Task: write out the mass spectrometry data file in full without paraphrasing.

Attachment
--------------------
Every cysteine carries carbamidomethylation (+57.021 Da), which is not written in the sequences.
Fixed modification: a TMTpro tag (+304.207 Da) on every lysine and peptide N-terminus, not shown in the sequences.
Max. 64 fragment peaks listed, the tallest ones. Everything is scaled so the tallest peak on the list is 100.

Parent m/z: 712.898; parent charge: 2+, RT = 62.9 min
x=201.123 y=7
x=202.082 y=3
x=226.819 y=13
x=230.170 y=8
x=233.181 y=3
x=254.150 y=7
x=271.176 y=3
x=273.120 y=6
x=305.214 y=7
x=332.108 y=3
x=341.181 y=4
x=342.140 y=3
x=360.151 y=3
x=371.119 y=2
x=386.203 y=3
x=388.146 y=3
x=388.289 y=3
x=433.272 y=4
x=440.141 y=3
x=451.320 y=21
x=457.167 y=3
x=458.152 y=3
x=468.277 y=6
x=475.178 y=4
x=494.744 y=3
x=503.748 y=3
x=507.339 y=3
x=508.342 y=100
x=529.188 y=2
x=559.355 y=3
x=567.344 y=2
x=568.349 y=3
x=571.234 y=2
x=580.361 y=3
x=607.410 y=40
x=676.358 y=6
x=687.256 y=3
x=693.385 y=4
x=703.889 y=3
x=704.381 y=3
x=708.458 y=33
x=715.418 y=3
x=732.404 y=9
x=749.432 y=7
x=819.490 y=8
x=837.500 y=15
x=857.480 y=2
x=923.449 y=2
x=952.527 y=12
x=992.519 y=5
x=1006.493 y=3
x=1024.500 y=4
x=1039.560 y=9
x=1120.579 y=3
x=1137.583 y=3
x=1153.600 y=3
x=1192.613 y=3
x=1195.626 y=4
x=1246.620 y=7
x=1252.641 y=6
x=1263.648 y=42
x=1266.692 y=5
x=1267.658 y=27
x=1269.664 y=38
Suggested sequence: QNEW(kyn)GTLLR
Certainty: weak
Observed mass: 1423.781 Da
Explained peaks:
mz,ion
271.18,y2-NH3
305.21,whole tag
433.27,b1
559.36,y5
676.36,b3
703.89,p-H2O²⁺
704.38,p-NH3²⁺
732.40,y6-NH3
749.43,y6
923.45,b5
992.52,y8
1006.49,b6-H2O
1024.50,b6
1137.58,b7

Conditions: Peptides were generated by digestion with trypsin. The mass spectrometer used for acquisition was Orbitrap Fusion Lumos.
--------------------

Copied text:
Every cysteine carries carbamidomethylation (+57.021 Da), which is not written in the sequences.
Fixed modification: a TMTpro tag (+304.207 Da) on every lysine and peptide N-terminus, not shown in the sequences.
Max. 64 fragment peaks listed, the tallest ones. Everything is scaled so the tallest peak on the list is 100.

Parent m/z: 712.898; parent charge: 2+, RT = 62.9 min
x=201.123 y=7
x=202.082 y=3
x=226.819 y=13
x=230.170 y=8
x=233.181 y=3
x=254.150 y=7
x=271.176 y=3
x=273.120 y=6
x=305.214 y=7
x=332.108 y=3
x=341.181 y=4
x=342.140 y=3
x=360.151 y=3
x=371.119 y=2
x=386.203 y=3
x=388.146 y=3
x=388.289 y=3
x=433.272 y=4
x=440.141 y=3
x=451.320 y=21
x=457.167 y=3
x=458.152 y=3
x=468.277 y=6
x=475.178 y=4
x=494.744 y=3
x=503.748 y=3
x=507.339 y=3
x=508.342 y=100
x=529.188 y=2
x=559.355 y=3
x=567.344 y=2
x=568.349 y=3
x=571.234 y=2
x=580.361 y=3
x=607.410 y=40
x=676.358 y=6
x=687.256 y=3
x=693.385 y=4
x=703.889 y=3
x=704.381 y=3
x=708.458 y=33
x=715.418 y=3
x=732.404 y=9
x=749.432 y=7
x=819.490 y=8
x=837.500 y=15
x=857.480 y=2
x=923.449 y=2
x=952.527 y=12
x=992.519 y=5
x=1006.493 y=3
x=1024.500 y=4
x=1039.560 y=9
x=1120.579 y=3
x=1137.583 y=3
x=1153.600 y=3
x=1192.613 y=3
x=1195.626 y=4
x=1246.620 y=7
x=1252.641 y=6
x=1263.648 y=42
x=1266.692 y=5
x=1267.658 y=27
x=1269.664 y=38
Suggested sequence: QNEW(kyn)GTLLR
Certainty: weak
Observed mass: 1423.781 Da
Explained peaks:
mz,ion
271.18,y2-NH3
305.21,whole tag
433.27,b1
559.36,y5
676.36,b3
703.89,p-H2O²⁺
704.38,p-NH3²⁺
732.40,y6-NH3
749.43,y6
923.45,b5
992.52,y8
1006.49,b6-H2O
1024.50,b6
1137.58,b7

Conditions: Peptides were generated by digestion with trypsin. The mass spectrometer used for acquisition was Orbitrap Fusion Lumos.